It’s the 31st Century and things have changed a lot over the millennia. Wonder Woman is an over the top Amazon, Superman is a self absorbed jerk, Green Lantern just wants a ring, Flash broods more than Batman, while Batman himself is more of a “mother hen.” Needless to say, these are not the Justice League members of old. In fact the secret behind them is held close to the chest by the “Wonder Twins” Tery and Teri, who are currently searching for their missing mentor. They feel she might reveal the truth behind the heroes, and this is a secret the heads of Project Cadmus don’t want revealed.
With the various Justice League titles already on the shelf you might ask what makes this one any different. Also what makes this one stand out when DC already has an increasingly large number of books staring these characters or variations of them on the shelves already. Well, for one, Giffen and Dematteis deliver a great opener that kept this issue from feeling like any of the other Justice League titles out there now. From the settings to the major personality differences of the League everything just fit together and had a purpose. The personality shifts were something that could have come off rather boring, but this League is who they are for a reason. It’s a very important plot point mixed in with the reason why they were put into action by the twins. Even if one of them is a bit delusional about the team’s ability. The tone of the book also isn’t all dark and moody as some of these leaps into the future seem to be. We do get a sense of danger as the evil known as The Five is introduced, but there are light moments scattered throughout. Mostly through the banter between Batman and Superman who don’t see eye to eye on much of anything.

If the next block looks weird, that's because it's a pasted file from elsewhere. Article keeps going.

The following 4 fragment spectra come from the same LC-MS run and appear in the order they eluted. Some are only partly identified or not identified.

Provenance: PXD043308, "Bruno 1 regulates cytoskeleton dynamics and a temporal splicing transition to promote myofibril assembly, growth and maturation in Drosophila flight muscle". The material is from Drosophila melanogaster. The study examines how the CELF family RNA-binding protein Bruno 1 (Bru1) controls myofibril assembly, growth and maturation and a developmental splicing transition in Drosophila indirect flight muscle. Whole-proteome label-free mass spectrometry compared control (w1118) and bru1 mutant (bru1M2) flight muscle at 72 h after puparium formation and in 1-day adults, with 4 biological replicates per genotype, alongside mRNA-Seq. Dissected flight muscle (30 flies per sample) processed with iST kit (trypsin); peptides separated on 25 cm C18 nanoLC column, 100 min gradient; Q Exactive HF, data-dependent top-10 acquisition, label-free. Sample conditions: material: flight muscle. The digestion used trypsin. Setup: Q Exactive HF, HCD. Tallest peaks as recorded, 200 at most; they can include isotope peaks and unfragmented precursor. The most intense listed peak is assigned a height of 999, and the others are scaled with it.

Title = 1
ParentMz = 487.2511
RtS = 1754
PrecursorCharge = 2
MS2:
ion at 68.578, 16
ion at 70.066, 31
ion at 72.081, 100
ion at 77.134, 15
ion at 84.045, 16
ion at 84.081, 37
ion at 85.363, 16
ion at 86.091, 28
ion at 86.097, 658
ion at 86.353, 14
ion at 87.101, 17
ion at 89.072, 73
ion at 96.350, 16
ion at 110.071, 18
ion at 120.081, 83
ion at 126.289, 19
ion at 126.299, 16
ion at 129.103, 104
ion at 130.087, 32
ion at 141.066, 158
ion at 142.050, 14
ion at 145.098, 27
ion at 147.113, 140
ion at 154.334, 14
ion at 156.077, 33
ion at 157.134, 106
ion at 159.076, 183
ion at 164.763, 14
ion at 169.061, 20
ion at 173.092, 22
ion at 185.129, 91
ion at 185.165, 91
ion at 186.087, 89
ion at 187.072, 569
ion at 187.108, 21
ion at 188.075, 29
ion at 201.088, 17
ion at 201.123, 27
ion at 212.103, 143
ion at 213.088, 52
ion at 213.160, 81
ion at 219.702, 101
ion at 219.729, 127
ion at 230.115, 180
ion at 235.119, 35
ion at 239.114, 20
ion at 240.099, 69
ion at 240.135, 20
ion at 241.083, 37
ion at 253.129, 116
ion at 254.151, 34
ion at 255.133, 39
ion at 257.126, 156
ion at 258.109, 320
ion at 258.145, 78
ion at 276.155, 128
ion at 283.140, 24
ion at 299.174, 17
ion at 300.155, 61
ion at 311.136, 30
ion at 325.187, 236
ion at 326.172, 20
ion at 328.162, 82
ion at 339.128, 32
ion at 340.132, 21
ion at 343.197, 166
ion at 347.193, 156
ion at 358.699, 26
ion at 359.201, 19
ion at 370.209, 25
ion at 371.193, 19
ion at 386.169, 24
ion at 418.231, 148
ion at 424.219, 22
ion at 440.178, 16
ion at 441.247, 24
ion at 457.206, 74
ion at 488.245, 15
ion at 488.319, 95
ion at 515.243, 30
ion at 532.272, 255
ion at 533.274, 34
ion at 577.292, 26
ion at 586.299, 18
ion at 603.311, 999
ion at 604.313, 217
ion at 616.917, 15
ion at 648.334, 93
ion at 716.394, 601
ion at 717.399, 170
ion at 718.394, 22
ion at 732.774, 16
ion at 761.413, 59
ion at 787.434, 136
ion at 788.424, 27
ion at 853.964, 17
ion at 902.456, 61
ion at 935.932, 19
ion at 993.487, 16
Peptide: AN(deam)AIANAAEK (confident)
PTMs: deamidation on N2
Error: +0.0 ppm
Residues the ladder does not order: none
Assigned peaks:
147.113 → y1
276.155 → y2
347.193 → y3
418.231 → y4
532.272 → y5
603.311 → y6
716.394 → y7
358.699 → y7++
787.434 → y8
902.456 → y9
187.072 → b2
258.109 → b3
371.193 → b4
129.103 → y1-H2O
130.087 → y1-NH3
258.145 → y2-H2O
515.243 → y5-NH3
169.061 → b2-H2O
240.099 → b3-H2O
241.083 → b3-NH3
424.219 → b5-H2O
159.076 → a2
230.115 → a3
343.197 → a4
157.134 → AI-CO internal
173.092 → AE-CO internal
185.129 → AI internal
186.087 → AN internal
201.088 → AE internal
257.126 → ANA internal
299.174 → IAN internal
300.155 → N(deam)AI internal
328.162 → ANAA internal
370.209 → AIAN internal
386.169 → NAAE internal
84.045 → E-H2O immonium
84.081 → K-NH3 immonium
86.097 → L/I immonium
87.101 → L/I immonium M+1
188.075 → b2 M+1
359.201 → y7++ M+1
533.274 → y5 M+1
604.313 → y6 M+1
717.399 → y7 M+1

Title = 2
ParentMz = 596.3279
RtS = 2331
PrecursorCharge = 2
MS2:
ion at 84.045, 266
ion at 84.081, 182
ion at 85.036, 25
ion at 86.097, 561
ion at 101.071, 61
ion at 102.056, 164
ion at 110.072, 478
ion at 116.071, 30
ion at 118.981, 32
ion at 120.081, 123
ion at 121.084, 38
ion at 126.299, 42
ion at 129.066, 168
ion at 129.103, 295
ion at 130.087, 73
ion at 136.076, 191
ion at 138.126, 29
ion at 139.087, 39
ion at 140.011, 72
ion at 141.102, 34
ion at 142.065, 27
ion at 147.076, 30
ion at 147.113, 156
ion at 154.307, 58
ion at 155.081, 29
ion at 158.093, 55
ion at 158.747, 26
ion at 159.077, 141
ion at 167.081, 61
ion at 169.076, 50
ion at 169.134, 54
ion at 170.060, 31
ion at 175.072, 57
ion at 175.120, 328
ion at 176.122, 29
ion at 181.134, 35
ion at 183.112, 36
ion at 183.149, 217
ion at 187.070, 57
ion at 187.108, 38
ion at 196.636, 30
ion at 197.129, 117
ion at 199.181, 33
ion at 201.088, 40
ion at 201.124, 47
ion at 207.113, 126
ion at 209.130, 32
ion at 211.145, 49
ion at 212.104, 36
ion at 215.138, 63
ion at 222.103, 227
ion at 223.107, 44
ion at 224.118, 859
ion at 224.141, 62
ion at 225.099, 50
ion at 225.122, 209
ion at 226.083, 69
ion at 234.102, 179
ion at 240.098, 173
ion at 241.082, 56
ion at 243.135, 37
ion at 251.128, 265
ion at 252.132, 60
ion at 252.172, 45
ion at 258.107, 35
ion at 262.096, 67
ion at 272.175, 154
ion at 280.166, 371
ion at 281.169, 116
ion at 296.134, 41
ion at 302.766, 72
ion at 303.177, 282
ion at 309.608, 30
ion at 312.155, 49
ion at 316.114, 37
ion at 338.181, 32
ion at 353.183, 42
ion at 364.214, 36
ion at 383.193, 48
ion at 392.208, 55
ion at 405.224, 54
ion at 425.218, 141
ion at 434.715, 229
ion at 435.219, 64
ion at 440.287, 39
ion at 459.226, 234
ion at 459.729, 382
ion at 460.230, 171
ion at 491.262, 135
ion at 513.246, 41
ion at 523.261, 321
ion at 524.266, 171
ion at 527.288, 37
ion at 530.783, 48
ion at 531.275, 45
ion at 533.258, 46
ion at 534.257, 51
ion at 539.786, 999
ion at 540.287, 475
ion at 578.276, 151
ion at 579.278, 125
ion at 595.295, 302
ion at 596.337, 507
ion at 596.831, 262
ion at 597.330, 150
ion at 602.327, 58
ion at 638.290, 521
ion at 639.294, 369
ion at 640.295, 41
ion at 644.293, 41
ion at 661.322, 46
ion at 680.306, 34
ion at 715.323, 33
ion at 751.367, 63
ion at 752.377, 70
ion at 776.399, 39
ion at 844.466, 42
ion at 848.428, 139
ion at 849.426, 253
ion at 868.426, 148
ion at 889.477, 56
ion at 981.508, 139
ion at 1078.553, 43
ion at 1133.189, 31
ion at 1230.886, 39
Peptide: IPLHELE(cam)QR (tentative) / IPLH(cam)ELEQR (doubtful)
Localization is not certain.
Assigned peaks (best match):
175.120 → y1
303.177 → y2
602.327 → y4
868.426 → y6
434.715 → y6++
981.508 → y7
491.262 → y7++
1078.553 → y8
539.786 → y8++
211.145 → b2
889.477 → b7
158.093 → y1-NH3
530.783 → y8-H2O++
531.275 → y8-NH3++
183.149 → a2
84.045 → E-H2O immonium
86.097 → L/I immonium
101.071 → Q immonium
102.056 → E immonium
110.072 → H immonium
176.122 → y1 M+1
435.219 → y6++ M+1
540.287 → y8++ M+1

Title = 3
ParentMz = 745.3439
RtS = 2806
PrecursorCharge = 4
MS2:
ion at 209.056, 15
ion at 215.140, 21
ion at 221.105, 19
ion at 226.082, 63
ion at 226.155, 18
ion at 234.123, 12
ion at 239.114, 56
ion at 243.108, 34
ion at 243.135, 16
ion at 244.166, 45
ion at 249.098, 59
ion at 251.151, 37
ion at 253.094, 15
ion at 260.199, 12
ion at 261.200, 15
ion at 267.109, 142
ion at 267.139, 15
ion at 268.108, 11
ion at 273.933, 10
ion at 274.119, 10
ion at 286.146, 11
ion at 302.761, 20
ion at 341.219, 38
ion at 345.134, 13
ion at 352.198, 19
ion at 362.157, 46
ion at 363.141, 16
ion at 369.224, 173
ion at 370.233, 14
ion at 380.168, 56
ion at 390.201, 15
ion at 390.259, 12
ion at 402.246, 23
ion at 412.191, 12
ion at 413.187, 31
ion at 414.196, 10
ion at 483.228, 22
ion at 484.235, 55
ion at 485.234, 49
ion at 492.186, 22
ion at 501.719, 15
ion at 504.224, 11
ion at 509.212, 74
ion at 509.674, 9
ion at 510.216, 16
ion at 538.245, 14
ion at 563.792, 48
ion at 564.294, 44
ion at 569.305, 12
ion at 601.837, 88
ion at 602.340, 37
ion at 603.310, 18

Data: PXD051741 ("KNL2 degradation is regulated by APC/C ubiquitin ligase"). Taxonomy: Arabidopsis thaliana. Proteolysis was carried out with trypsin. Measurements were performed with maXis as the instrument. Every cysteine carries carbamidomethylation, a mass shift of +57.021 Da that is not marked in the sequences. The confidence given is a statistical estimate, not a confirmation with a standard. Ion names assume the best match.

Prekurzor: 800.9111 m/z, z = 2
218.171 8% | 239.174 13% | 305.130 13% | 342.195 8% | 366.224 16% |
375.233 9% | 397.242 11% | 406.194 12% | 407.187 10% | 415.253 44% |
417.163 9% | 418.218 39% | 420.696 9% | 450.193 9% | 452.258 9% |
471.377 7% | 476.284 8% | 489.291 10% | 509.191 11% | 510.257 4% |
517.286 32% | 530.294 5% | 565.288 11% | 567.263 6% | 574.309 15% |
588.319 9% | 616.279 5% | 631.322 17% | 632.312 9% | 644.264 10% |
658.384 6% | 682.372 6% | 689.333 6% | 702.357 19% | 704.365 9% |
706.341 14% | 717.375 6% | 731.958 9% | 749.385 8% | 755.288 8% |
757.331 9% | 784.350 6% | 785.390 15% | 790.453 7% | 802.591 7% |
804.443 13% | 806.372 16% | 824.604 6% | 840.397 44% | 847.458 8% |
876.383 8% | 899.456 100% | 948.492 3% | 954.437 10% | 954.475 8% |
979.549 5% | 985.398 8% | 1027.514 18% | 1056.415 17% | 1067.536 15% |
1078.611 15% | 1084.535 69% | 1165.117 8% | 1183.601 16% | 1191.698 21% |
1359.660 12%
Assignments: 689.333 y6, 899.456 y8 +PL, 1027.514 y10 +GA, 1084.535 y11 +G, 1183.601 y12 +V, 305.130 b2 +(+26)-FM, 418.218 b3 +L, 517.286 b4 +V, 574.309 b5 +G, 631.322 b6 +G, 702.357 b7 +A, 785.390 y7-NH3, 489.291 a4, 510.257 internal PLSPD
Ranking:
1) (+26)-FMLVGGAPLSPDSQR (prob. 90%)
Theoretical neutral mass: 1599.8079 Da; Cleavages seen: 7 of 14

This is also one visually great looking book thanks to Porter and the colors from Hi-Fi! There’s a consistently great level of detail in Porter’s work that Hi-Fi takes to the next level as your eye moves from panel to panel. The costume redesigns are also some of the better ones I’ve seen in these alternate timeline or future stories that have come along. For the most part the changes are small with a few aesthetic tweaks, but Green Lantern’s would be the one that is most different from what we’re used to seeing. Though it’s a change that directly ties into how he utilizes his abilities now.
Justice League 3000 #1 has a feel all its own so far in regards to the writing as well as the art. It also has the freedom of not being tied to what we’re currently seeing in the New 52, so let’s hope the creative team takes advantage of this. If you’re a fan of these types of stories or just a die hard Justice League reader then I’d suggest giving this one a look.